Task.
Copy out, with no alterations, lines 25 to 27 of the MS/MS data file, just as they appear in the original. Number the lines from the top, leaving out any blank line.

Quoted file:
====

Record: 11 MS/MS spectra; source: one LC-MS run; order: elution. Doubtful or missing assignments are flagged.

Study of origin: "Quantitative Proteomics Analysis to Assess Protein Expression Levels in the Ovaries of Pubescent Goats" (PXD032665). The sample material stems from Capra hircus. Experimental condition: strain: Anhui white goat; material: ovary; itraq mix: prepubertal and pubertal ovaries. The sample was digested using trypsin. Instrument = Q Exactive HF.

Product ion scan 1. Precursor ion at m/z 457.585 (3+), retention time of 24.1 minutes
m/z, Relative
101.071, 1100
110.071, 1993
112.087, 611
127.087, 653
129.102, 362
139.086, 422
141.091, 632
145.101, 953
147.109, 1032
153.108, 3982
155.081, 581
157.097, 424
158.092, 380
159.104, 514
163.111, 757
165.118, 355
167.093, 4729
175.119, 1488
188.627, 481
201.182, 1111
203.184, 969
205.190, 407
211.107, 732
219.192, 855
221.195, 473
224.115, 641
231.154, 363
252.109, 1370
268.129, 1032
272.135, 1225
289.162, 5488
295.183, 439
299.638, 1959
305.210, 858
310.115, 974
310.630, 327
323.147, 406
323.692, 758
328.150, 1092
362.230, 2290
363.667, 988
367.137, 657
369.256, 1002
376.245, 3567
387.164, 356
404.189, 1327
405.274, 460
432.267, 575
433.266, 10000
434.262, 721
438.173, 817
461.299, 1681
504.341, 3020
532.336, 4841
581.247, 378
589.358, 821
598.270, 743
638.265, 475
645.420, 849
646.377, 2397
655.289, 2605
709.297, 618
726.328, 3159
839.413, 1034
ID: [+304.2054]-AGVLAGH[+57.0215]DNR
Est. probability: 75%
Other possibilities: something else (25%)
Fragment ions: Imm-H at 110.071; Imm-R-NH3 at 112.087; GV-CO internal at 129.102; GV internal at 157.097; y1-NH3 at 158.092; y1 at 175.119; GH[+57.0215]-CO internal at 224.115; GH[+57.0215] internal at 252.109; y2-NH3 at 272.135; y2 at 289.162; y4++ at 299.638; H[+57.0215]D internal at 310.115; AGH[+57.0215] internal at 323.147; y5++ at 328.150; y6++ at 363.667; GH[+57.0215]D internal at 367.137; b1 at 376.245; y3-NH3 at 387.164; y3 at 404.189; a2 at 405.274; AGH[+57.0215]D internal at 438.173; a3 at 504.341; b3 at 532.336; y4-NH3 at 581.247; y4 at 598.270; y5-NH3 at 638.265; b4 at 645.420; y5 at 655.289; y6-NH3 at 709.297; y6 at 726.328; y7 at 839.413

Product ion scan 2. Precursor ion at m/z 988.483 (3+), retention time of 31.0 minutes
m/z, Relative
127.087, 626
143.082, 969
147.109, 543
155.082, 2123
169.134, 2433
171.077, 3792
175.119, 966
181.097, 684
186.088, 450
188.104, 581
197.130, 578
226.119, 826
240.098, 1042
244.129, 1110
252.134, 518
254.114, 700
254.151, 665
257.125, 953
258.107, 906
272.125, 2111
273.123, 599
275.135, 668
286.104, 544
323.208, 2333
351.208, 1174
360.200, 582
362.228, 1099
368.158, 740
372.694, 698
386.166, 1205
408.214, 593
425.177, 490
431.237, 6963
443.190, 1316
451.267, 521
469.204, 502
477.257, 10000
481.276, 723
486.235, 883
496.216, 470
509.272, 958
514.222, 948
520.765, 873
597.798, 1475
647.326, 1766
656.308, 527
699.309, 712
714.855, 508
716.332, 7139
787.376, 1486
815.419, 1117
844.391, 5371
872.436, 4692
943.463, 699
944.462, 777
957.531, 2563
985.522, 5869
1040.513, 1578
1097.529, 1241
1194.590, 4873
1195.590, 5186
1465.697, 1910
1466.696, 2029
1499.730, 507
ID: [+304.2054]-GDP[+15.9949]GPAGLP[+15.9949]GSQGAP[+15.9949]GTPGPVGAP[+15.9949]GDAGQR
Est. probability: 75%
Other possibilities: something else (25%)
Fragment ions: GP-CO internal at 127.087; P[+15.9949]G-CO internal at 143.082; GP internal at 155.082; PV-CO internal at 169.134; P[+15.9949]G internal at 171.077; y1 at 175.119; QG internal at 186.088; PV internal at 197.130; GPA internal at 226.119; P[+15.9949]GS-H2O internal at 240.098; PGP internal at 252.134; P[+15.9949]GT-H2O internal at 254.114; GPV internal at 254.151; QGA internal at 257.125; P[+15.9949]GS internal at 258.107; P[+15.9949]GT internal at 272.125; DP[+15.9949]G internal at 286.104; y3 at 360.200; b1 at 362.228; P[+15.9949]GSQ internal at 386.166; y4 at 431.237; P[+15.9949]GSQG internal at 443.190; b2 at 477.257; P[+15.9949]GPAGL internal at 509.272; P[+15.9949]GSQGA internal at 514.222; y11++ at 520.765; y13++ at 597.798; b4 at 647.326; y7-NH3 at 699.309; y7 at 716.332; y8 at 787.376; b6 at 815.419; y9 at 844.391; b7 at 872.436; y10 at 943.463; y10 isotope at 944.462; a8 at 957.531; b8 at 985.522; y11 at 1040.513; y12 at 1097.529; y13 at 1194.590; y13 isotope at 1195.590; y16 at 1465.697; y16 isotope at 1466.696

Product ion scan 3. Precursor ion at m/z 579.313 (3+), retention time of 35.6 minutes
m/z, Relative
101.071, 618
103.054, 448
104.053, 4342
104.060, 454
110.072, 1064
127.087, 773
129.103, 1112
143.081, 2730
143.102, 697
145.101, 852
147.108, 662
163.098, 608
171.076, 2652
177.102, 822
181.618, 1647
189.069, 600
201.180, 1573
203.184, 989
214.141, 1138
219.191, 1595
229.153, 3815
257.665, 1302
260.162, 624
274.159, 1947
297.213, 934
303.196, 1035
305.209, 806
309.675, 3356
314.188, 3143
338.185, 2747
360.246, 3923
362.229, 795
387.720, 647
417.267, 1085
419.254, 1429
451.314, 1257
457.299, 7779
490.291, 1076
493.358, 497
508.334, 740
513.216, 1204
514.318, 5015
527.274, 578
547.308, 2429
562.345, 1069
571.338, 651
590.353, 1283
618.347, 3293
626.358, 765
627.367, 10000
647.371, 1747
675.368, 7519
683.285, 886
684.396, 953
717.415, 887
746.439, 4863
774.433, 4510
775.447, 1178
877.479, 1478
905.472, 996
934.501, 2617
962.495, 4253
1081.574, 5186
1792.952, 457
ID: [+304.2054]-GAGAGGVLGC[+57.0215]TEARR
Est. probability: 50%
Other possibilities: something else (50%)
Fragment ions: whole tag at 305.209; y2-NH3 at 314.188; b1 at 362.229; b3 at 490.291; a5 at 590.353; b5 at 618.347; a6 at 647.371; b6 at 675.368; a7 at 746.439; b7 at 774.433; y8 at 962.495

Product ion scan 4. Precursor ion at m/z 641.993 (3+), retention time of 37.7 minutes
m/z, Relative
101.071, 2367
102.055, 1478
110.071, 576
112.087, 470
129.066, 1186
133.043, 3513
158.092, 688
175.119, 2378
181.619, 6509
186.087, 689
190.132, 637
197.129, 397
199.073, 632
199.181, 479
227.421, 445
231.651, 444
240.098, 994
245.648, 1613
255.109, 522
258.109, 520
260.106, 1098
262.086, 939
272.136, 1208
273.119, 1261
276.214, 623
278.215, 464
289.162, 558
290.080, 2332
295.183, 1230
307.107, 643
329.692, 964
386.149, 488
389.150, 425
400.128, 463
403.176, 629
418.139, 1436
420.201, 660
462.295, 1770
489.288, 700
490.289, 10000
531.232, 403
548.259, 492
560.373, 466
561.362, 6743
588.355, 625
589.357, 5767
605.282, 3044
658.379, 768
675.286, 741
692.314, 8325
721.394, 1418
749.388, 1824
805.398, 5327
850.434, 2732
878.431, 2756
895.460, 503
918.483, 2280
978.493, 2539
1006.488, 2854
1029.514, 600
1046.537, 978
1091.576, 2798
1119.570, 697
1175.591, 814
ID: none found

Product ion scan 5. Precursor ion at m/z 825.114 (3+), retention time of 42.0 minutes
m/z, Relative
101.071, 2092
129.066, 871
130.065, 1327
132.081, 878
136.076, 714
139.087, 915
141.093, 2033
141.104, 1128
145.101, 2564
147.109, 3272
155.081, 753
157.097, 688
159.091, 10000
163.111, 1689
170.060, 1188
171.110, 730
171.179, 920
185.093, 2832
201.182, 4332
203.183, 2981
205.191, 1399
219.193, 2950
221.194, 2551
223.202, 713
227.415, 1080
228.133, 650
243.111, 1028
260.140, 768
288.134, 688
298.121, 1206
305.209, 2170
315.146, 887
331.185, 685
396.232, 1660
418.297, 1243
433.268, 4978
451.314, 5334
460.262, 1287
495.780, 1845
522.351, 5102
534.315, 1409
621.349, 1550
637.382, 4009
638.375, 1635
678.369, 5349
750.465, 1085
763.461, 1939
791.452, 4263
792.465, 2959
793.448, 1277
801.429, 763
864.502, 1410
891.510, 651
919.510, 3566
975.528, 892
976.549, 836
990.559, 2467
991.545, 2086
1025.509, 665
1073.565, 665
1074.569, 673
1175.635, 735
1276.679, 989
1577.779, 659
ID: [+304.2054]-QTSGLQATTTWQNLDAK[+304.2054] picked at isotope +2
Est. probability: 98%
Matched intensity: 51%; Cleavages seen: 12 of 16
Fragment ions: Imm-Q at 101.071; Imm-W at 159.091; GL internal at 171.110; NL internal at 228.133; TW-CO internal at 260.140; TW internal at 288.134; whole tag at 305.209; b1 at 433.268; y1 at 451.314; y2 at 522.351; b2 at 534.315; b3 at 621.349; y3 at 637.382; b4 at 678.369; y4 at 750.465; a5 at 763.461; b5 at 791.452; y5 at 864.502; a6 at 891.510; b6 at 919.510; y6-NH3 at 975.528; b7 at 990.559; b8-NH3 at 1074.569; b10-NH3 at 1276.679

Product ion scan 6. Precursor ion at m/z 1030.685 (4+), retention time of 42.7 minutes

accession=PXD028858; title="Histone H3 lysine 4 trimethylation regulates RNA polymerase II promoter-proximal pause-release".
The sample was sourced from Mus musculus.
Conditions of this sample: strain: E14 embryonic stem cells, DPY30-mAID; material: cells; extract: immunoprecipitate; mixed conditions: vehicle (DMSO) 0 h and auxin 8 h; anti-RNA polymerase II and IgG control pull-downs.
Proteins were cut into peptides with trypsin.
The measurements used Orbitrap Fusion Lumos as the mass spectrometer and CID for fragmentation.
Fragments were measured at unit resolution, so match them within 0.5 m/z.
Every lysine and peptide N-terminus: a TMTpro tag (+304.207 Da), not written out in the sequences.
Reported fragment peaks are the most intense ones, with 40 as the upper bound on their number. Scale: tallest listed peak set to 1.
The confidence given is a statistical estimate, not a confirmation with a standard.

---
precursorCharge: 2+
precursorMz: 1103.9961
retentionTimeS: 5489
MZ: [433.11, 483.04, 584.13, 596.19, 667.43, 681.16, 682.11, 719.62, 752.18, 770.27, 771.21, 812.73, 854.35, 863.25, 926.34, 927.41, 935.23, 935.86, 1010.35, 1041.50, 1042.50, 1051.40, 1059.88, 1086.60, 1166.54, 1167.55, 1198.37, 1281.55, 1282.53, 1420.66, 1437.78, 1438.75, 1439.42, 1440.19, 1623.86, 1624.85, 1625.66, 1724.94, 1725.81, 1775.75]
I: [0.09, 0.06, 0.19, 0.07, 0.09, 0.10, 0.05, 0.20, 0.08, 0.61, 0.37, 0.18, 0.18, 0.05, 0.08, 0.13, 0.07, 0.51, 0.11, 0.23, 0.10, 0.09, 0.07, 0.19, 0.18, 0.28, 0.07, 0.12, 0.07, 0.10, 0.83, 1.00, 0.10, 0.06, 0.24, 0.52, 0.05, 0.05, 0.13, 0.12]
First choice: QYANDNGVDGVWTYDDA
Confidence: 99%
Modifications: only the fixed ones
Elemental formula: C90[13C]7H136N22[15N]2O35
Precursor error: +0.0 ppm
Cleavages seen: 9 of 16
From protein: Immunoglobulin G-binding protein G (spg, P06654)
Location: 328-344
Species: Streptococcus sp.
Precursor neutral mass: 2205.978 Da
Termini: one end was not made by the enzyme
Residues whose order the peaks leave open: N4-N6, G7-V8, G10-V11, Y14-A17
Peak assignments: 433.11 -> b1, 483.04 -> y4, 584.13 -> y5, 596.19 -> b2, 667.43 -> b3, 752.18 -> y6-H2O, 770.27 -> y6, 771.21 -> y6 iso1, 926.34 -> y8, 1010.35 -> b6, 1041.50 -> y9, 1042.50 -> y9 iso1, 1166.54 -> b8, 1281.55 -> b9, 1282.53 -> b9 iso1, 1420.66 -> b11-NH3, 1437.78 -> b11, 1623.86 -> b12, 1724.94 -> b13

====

203.184, 969
205.190, 407
211.107, 732